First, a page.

Crossword clues for whisk
Longman Dictionary of Contemporary English
The Collaborative International Dictionary
Whisk \Whisk\, n. [See Whist, n.]
A game at cards; whist. [Obs.]
Whisk \Whisk\, n. [Probably for wisk, and of Scand. origin; cf. Icel. visk a wisp; akin to Dan. visk, Sw. viska, D. wisch, OHG. wisc, G. wisch. See Wisp.]
The act of whisking; a rapid, sweeping motion, as of something light; a sudden motion or quick puff.
This first sad whisk Takes off thy dukedom; thou art but an earl.
A small bunch of grass, straw, twigs, hair, or the like, used for a brush; hence, a brush or small besom, as of broom corn.
A small culinary instrument made of wire, or the like, for whisking or beating eggs, cream, etc.
A kind of cape, forming part of a woman's dress.
My wife in her new lace whisk.
An impertinent fellow. [Prov. Eng.]
A plane used by coopers for evening chines.
Whisk \Whisk\, v. t. [imp. & p. p. Whisked; p. pr. & vb. n. Whisking.] [Cf. Dan. viske, Sw. viska, G. wischen, D. wisschen. See Whisk, n.]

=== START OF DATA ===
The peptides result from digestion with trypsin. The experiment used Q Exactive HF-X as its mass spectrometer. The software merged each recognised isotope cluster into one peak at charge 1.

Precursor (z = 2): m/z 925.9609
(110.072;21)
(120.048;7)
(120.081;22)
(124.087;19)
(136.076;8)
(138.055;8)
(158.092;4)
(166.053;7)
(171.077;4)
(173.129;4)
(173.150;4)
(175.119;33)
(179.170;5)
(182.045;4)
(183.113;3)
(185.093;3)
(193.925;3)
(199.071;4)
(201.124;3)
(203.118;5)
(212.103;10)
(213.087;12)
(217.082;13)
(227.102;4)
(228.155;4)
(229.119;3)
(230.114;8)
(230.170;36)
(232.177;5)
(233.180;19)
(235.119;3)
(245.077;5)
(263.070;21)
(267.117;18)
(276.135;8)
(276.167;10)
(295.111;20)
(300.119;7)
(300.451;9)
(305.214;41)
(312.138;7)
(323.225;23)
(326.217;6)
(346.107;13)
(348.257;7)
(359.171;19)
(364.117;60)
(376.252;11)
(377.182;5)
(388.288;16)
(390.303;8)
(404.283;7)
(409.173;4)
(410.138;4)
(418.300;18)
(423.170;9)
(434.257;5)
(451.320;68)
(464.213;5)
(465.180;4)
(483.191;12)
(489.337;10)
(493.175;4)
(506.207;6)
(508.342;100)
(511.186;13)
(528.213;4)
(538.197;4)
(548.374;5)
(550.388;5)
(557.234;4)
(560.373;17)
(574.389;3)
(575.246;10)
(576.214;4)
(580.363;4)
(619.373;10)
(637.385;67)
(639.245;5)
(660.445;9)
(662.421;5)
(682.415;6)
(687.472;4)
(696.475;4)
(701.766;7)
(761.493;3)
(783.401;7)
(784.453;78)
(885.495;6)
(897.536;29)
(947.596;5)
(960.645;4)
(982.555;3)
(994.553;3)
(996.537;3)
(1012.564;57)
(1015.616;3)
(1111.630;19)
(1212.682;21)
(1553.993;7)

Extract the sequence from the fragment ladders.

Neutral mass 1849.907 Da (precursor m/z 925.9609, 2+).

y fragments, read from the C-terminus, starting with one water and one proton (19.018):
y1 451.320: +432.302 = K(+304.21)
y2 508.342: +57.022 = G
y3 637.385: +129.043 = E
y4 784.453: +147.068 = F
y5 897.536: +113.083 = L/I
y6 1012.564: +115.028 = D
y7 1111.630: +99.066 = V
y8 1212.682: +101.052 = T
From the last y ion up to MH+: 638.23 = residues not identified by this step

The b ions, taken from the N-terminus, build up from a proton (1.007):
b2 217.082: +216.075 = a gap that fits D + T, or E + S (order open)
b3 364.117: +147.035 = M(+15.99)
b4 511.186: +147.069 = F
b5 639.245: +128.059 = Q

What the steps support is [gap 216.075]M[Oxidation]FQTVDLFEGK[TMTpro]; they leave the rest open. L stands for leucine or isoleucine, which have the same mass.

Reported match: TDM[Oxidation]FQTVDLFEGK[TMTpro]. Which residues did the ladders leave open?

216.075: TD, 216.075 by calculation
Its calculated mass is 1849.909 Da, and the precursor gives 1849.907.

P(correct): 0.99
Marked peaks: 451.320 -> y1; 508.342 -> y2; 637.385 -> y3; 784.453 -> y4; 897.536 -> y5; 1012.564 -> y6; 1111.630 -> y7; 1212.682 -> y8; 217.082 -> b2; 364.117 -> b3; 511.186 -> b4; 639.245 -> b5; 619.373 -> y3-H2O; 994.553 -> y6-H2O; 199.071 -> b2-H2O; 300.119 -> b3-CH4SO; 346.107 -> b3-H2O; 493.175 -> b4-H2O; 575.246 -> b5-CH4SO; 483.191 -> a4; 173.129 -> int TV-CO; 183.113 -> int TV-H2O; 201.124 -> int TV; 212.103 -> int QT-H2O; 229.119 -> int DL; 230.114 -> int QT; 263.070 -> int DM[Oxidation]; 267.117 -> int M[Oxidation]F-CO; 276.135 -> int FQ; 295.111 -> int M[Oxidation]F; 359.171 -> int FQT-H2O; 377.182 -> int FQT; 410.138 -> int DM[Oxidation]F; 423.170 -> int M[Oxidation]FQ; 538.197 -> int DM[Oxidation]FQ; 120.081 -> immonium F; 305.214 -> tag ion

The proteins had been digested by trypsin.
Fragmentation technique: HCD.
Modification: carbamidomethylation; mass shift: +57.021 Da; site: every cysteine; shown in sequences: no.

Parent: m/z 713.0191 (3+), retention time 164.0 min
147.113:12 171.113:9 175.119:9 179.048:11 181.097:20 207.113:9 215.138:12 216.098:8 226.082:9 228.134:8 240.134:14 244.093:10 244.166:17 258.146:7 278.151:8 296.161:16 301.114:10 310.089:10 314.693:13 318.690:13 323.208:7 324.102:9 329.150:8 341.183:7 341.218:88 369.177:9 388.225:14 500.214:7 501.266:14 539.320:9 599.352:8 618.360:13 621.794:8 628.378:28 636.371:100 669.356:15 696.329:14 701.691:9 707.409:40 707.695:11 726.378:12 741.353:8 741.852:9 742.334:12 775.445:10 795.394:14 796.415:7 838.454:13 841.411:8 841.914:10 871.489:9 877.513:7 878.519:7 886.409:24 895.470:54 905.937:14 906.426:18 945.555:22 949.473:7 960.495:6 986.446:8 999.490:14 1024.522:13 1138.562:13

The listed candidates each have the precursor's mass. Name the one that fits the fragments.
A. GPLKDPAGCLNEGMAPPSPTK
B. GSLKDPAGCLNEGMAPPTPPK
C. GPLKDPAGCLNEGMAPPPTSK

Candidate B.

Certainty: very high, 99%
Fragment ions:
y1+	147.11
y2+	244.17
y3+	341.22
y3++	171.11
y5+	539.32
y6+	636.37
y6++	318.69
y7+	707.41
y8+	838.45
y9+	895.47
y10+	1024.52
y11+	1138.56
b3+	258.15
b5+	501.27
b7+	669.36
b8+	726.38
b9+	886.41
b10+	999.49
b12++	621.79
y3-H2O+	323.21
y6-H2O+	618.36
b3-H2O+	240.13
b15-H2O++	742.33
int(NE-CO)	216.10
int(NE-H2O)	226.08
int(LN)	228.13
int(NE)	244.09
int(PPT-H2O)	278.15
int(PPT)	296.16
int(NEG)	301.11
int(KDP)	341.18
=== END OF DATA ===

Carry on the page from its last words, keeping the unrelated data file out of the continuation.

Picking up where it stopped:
To sweep, brush, or agitate, with a light, rapid motion; as, to whisk dust from a table; to whisk the white of eggs into a froth.
To move with a quick, sweeping motion.
He that walks in gray, whisking his riding rod.
I beg she would not impale worms, nor whisk carp out of one element into another.
Whisk \Whisk\, v. i. To move nimbly at with velocity; to make a sudden agile movement.
Douglas Harper's Etymology Dictionary
late 14c., "quick stroke, sweeping movement," probably from Old Norse visk "wisp of hay, something to sweep with," from Proto-Germanic *wisk- "move quickly" (cognates: Danish visk "broom," Middle Dutch wisch, Dutch wis, Old High German wisc, German wisch "wisp, brush"), from PIE root *weis- "to turn, twist" (cognates: Sanskrit veskah "noose," Czech vechet "a wisp of straw," Old English wiscian "to plait," weoxian "to clean" with a whisk or brush). Unetymological spelling with wh- is from 1570s. Meaning "implement for beating eggs, etc." first recorded 1660s.
late 15c., "move with a rapid sweeping motion" (intransitive), from a Scandinavian source (compare Danish viske "to wipe, rub, sponge," Norwegian, Swedish viska "wipe," also "wag the tail"), from the source of whisk (n.). Transitive sense is from 1510s; meaning "to brush or sweep (something) lightly over a surface" is from 1620s. Related: Whisked; whisking.